The state’s official repository of its military history has a problem — and it’s a wonderful problem. Veterans and their descendants have generously shared their family’s artifacts. They’ve been so generous in fact, the South Carolina Confederate Relic Room and Military Museum has doubled the size of its collection to more than 7,000 items. And that’s the problem.
“We’re totally out of space!” says W. Allen Robinson, the museum’s executive director. “We’ve got to deal with that issue. It’s a major challenge.”
But it’s a problem many museums around the country would love to have. With a collection spanning 250 years, from the American Revolution to the Iraq War, the Relic Room and Military Museum has something to fascinate and interest everyone.
And the museum covers much more than the War Between the States. Admittedly, it is the star of the show (the Civil War started in South Carolina, after all), its various displays give glimpses into periods from the country’s earliest days to modern times.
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That’s led to an increasing number of people coming to see it all. While similarly themed institutions typically draw around 15,000 visitors annually, the Relic Room and Military Museum is on track to have 35,000 visitors this year.
The current “It’s A War With No Front Lines: South Carolina in the Vietnam War, 1965-1973” exhibit is especially popular. “It’s pretty special,” explains Joe Long, curator of education. “I’ve seen veterans from Vietnam bringing their grandchildren here. We’ll never get to talk to the people who came here in the 1890s, but we have reminders of their history that are now being preserved. But tragically, there’s a time limit on being able to take a Vietnam vet to see an exhibit and hear his perspective on it. So that’s very special.”
The museum will take visitors farther back in time when its next exhibit opens in June. “Twilight of the Revolutionaries: The Dawn of Photography” captures an interesting overlap in eras. The display features early photos taken on glass plates showing Revolutionary Patriots in their advanced years. Their lives were a remarkable span stretching from their youth spent amid the Spirit of ’76 to seeing the Industrial Age’s arrival as seniors.
As its name suggest the museum also features, well, relics. Among them? A twenty-pound parrot shell fired at the unfinished S.C. State House in 1865 as well as a chip of marble from the damaged building …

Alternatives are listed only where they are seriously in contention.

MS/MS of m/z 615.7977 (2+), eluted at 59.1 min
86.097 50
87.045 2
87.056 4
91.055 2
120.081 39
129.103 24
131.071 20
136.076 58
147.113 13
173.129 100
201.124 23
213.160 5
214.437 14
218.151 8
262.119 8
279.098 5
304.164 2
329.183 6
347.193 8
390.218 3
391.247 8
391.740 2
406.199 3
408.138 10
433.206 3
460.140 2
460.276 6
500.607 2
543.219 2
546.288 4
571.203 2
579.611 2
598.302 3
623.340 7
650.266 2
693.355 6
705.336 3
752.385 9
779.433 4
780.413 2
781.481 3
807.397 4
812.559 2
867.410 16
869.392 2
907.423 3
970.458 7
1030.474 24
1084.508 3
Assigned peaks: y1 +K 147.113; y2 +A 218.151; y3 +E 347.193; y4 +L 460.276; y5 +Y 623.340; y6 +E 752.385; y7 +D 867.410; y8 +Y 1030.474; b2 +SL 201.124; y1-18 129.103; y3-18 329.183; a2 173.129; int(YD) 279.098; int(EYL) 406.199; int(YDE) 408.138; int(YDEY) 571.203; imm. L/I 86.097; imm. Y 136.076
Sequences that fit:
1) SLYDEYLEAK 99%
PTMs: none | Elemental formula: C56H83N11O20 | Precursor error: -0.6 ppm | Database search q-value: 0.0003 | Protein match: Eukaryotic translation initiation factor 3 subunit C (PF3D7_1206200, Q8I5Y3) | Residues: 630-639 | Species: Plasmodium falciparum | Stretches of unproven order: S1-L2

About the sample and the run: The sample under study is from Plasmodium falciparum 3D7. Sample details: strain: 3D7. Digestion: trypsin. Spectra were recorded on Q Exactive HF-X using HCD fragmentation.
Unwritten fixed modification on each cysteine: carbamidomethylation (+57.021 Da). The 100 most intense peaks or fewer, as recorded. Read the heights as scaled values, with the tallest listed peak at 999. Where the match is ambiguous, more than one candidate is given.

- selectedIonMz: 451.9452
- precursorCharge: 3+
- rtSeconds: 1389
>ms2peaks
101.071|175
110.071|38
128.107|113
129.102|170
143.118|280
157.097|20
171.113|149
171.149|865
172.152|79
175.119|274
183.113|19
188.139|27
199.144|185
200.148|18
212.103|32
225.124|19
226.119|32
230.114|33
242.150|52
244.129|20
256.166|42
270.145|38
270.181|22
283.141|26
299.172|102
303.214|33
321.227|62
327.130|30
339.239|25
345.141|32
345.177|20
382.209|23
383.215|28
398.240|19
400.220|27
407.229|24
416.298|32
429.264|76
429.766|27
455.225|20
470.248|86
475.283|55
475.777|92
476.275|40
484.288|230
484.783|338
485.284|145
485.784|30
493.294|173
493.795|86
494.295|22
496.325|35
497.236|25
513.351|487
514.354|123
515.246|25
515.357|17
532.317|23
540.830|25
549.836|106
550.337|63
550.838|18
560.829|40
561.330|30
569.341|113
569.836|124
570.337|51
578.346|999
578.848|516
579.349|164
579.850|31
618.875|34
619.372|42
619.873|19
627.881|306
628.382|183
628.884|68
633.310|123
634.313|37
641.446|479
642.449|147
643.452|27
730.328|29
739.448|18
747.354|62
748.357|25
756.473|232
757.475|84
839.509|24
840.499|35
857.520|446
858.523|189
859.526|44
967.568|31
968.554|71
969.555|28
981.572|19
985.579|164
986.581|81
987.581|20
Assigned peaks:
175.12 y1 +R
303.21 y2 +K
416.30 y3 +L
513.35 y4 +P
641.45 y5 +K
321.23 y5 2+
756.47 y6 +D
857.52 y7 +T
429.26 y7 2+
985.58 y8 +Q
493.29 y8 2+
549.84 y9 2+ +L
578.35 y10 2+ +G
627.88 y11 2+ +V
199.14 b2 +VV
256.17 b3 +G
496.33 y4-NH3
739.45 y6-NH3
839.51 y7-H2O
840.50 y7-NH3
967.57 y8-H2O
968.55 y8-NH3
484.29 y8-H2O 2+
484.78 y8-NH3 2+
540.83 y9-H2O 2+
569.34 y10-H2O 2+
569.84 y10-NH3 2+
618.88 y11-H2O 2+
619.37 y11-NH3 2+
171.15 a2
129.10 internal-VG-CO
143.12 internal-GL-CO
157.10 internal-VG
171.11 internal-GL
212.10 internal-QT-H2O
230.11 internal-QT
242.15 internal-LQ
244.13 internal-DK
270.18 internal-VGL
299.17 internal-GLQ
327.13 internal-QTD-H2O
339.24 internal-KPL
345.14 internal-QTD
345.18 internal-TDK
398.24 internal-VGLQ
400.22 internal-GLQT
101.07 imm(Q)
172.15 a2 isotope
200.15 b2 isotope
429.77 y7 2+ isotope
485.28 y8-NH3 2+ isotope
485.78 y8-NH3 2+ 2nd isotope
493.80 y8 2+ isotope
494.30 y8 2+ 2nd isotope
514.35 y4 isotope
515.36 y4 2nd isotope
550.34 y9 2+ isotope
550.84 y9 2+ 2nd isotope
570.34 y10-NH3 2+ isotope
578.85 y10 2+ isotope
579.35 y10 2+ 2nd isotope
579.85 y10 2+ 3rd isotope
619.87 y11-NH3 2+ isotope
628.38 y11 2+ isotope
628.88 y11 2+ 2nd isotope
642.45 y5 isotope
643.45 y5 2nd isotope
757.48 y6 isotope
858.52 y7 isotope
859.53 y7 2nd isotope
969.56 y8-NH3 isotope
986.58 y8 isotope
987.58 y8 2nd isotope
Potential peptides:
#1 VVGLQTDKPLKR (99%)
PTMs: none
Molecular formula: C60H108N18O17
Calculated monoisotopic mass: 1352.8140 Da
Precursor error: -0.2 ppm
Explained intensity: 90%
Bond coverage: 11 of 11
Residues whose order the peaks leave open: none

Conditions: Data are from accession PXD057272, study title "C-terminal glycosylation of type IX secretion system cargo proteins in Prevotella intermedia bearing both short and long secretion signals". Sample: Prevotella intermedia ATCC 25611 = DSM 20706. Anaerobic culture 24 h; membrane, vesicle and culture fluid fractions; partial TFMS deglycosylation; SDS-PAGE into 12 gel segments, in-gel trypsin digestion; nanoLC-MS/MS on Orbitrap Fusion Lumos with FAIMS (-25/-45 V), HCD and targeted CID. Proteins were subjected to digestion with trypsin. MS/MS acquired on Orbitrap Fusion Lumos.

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There are also pieces of wreckage from a kamikaze fighter which struck the USS Columbia – a cruiser named for the Palmetto State’s capital city which was participating in pre-invasion exercises near the Philippines in the waning days of World War II.
Thirteen people were killed and another fourteen were wounded in that attack …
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The museum showcases other unique items like the Palmetto Regiment flag. “It’s unlike any other U.S. flag I know of,” Long said. “It’s an 1840s eagle regimental silk flag that flew over Mexico City and was later carried by the Second South Carolina Infantry during the Spanish American War and flew over Havana, Cuba. Not many flags have flown over two captured capitals.” (Because of its advanced age and delicate condition, the museum had to decline the South Carolina National Guard’s request to fly it over Baghdad, Iraq, several years ago, which would have given it a historical hat trick.)
While that banner won’t be going anywhere, it is in good company. The museum boasts more than 125 flags in its collection, including several rare Confederate battle flags that saw extensive combat in the 1860s.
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Besides its special exhibits and the usual display, the museum stays busy sharing South Carolina’s military legacy with people around the state. As you would imagine, there are traditional school field trips to the facility. And a lot more besides.
“We do lunch and learns during the week, and special programs too, lecturers and various things,” Long noted.
If you happen to be off work on Confederate Memorial Day (May 10, 2023), the South Carolina Confederate Relic Room and Military Museum is open from 10:00 a.m. to 5:00 p.m. on the holiday. It’s located at 301 Gervais Street in Columbia in the historic Columbia Mills building.
ABOUT THE AUTHOR …
J. Mark Powell is an award-winning former TV journalist, government communications veteran, and a political consultant. He is also an author and an avid Civil War enthusiast. Got a tip or a story idea for Mark? Email him at [email protected].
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